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Acta Neuropathol. 2018 May;135(5):671-679. doi: 10.1007/s00401-018-1822-2. Epub 2018 Feb 15.

Evidence of amyloid-β cerebral amyloid angiopathy transmission through neurosurgery.

Author information

1
Division of Neuropathology, The National Hospital for Neurology and Neurosurgery, University College London Hospitals NHS Foundation Trust, Queen Square, London, WC1N 3BG, UK.
2
Department of Molecular Neuroscience, UCL Institute of Neurology, Queen Square, London, WC1N 3BG, UK.
3
Portuguese Brain Bank, Neuropathology Unit, Department of Neuroscience, Centro Hospitalar Universitario do Porto, 4099-001, Porto, Portugal.
4
Department of Neurology, Hospital Egas Moniz, Centro Hospitalar de Lisboa Ocidental, 1449-005, Lisbon, Portugal.
5
Department of Neurodegenerative Disease, UCL Institute of Neurology, Queen Square, London, WC1N 3BG, UK.
6
Department of Imaging and Pathology, University of Leuven, 3000, Louvain, Belgium.
7
Medical Research Council Prion Unit at UCL, UCL Institute of Prion Diseases, Queen Square, London, WC1N 3BG, UK.
8
National Prion Clinic, National Hospital for Neurology and Neurosurgery, UCL Hospitals NHS Foundation Trust, Queen Square, London, WC1N 3BG, UK.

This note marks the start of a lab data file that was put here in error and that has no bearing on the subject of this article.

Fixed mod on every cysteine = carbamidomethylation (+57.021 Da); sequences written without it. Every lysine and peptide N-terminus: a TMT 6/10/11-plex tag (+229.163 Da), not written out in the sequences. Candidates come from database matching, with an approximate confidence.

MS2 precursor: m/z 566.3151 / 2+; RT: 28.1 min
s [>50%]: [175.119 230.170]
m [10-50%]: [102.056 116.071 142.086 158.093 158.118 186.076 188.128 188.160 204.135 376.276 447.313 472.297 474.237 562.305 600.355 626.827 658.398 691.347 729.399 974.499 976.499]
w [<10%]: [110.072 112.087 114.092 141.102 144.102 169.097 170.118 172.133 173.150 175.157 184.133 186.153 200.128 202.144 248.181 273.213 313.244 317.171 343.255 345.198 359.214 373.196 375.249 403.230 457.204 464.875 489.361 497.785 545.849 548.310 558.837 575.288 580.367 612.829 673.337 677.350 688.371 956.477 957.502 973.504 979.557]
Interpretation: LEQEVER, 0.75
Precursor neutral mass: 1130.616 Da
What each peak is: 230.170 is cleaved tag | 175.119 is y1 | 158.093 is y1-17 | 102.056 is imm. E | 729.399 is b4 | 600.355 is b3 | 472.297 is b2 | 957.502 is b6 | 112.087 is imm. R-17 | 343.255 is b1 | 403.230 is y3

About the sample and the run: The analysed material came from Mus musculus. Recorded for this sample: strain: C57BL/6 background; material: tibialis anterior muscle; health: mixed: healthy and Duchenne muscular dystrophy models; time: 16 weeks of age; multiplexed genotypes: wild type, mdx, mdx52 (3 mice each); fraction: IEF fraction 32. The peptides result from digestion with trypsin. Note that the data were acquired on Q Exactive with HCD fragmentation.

9
Division of Neuropathology, The National Hospital for Neurology and Neurosurgery, University College London Hospitals NHS Foundation Trust, Queen Square, London, WC1N 3BG, UK. s.brandner@ucl.ac.uk.
10
Department of Neurodegenerative Disease, UCL Institute of Neurology, Queen Square, London, WC1N 3BG, UK. s.brandner@ucl.ac.uk.

Abstract

Amyloid-β (Aβ) is a peptide deposited in the brain parenchyma in Alzheimer's disease and in cerebral blood vessels, causing cerebral amyloid angiopathy (CAA). Aβ pathology is transmissible experimentally in animals and through medical procedures in humans, such as contaminated growth hormone or dura mater transplantation in the context of iatrogenic prion disease. Here, we present four patients who underwent neurosurgical procedures during childhood or teenage years and presented with intracerebral haemorrhage approximately three decades later, caused by severe CAA. None of these patients carried pathogenic mutations associated with early Aβ pathology development. In addition, we identified in the literature four patients with a history of neurosurgical intervention and subsequent development of CAA. These findings raise the possibility that Aβ pathology may be transmissible, as prion disease is, through neurosurgical procedures.

KEYWORDS:

Amyloid-β; Aβ; CAA; Cerebral amyloid angiopathy; Decontamination; Head trauma; Intracerebral haemorrhage; Neurosurgery; Prion diseases; Proteopathic seeding; TBI; Transmission; Traumatic brain injury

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